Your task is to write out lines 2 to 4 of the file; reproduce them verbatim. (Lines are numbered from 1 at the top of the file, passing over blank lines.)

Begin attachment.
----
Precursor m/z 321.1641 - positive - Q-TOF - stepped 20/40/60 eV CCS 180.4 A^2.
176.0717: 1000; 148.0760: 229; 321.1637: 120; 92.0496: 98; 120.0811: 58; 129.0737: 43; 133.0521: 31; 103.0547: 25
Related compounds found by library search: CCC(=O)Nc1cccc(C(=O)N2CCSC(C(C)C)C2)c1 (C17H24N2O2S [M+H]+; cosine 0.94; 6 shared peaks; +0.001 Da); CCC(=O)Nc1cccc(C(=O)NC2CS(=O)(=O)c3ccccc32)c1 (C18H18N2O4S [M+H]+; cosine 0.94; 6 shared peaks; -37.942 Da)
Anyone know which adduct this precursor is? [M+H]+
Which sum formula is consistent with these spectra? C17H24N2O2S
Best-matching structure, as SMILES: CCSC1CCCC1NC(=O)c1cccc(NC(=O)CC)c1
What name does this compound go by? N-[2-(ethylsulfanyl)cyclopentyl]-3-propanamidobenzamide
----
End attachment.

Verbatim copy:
176.0717: 1000; 148.0760: 229; 321.1637: 120; 92.0496: 98; 120.0811: 58; 129.0737: 43; 133.0521: 31; 103.0547: 25
Related compounds found by library search: CCC(=O)Nc1cccc(C(=O)N2CCSC(C(C)C)C2)c1 (C17H24N2O2S [M+H]+; cosine 0.94; 6 shared peaks; +0.001 Da); CCC(=O)Nc1cccc(C(=O)NC2CS(=O)(=O)c3ccccc32)c1 (C18H18N2O4S [M+H]+; cosine 0.94; 6 shared peaks; -37.942 Da)
Anyone know which adduct this precursor is? [M+H]+